Catherine Zeta-Jones and Aaron Eckhart
Show No Reservations For Fine Cuisine
by Brad Balfour
Copyright ©2007 PopEntertainment.com. All rights reserved. Posted: July 27, 2007.
By cooking up some serious chemistry between Catherine Zeta-Jones (Chicago) and Aaron Eckhart (Thank You for Smoking), veteran Australian director Scott Hicks (Shine) stirred up a satisfying romantic comedy with No Reservations. But he didn’t just follow the genre’s staid conventions – the film also throws in tragedy and some serious drama into the mix.
When workaholic chef Kate (Zeta-Jones) is suddenly forced to become a parent-surrogate for her niece (played by Oscar-nominee Abigail Breslin), her constant commitment to a perfect kitchen and cuisine is thrown awry. Her emotional turmoil causes tensions to boil over with her restaurant’s owner Paula (played by Patricia Clarkson). Then, to complicate matters even further, a new sous chef, Nick (Eckhart), enters the scene to threaten Kate’s career and her precariously balanced life – with the possibilities of seizing both her job and her heart.
For both Zeta-Jones and Eckhart the film offers a chance to play against type; she is hardly the glamour girl this time around, and he, for once, is the guileless charmer – not a manipulative male monster.
You did a lot of research for these roles; Catherine, you worked at a restaurant and you both worked with chefs. Can you elaborate on those experiences?
Catherine Zeta-Jones: Well, the second time we met, we were in the kitchen together. It is intimidating, because we started off initially with just us and Michael the chef, and gradually he would take us through the kitchen. In a way, it’s organized chaos. You think that everyone would be slamming into each other, burning each other, yelling get out of my way, but it actually moves really gracefully. It’s like a ballet.
Aaron and I wanted to learn to fit into that environment so that we could look like this was our job, that it was for real. What was terrifying for me was when all of the other chefs would come in and you were trying to get out of their way. You’re there to learn and so you want to be helpful and not do anything really ridiculous.
Then I went out onto the floor, which was really pretty terrifying, because I’ve never been a waitress before. I know that other actresses have, but I’d never been out there before, and I started screwing up my lines and forgetting what sauce it was. There was one dessert that was this big concoction, a ball of chocolate, and I would say, “Just have it. It’s delicious. Just have it, it’s great.”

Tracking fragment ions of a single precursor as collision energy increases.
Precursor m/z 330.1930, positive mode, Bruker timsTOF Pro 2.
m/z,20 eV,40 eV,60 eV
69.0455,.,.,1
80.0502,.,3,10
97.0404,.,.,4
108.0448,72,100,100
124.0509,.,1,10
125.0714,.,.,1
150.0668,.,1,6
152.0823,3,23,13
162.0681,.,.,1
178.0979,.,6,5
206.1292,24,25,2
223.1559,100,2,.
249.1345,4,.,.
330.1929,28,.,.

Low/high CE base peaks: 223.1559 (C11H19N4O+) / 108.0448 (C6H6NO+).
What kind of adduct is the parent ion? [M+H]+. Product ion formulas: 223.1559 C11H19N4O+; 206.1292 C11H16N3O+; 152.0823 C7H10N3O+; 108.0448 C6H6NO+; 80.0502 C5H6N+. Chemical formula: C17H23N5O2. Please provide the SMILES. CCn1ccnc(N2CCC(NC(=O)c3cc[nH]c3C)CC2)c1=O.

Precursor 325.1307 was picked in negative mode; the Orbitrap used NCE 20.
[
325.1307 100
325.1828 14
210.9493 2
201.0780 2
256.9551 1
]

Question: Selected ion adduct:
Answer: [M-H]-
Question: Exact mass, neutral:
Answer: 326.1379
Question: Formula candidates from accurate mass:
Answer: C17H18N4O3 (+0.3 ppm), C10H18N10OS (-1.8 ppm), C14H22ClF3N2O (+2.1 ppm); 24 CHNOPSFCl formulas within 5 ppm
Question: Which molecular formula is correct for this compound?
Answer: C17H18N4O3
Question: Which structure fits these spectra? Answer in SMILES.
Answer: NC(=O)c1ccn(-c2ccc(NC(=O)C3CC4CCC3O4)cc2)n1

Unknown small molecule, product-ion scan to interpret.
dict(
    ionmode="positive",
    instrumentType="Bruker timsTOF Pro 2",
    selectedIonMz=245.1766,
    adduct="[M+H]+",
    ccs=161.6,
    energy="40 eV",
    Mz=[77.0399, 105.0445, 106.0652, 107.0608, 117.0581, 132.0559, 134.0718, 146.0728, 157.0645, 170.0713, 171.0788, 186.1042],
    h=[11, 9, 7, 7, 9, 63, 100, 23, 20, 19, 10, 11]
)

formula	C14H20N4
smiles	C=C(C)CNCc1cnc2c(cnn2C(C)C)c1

Had either of you ever wanted to play chefs?
Aaron Eckhart: I’ve never had a fantasy about being a chef, nor will I.
Catherine Zeta-Jones: The idea of being a chef, for me, was pretty terrifying, to be quite honest with you. I’m serious. If I could pull this one off, let me tell you… But we had this intense training together, which was a laugh. I arrived in this kitchen with my little apron on, looking ever so professional, and looking at Aaron going, ‘Oh, God, my finger is coming off before you know it.’ We had a few weeks of that and we were off and running. Then I felt very comfortable in the kitchen – and I still do, actually.
So do you cook at home now?
Catherine Zeta-Jones: Oh, all the time [laughs]. No. [But] I have a new appreciation for being in the kitchen. I have a new appreciation for when the catered food gets put on my table. How much goes into it, as opposed to going, ‘Is this cooked right?’
Catherine, is there a food out there that you can’t resist?
Catherine Zeta-Jones: This might sound so ridiculous and so crazy, but smoked salmon sandwiches on brown bread with potato chips in the middle crushed down. A little bit of lemon, a little bit of salt and pepper. I had them during each of my pregnancies, and I actually had it two nights ago for dinner as well. It’s one of those comfort foods.
Did you create this recipe?
Catherine Zeta-Jones: Yes, I did.
And does Michael [Douglas, her husband and noted actor] eat that sandwich of yours?
Catherine Zeta-Jones: No. He thinks it’s gross. When I bring out the Marmite [a weird English sandwich spread made of yeast extract – ed.], then he really wants to throw up.
So what would you two make for each other as a result of what you’ve learned?
Catherine Zeta-Jones: I think that I would make Aaron Welsh lamb, and some good roasted potatoes. Good, solid, stock food that I was brought up on.
Aaron Eckhart: Well, I’m really just a surfer. I like fish tacos and things like that.
What about fish fingers, like the ones Catherine made for Abigail Breslin in the film?
Aaron Eckhart: Well, I wouldn’t go that far. Fish fingers are so ’80s, man. But if she cooked me Welsh lamb and roasted potatoes, it’d be great. I like shepherd’s pie and stuff like that.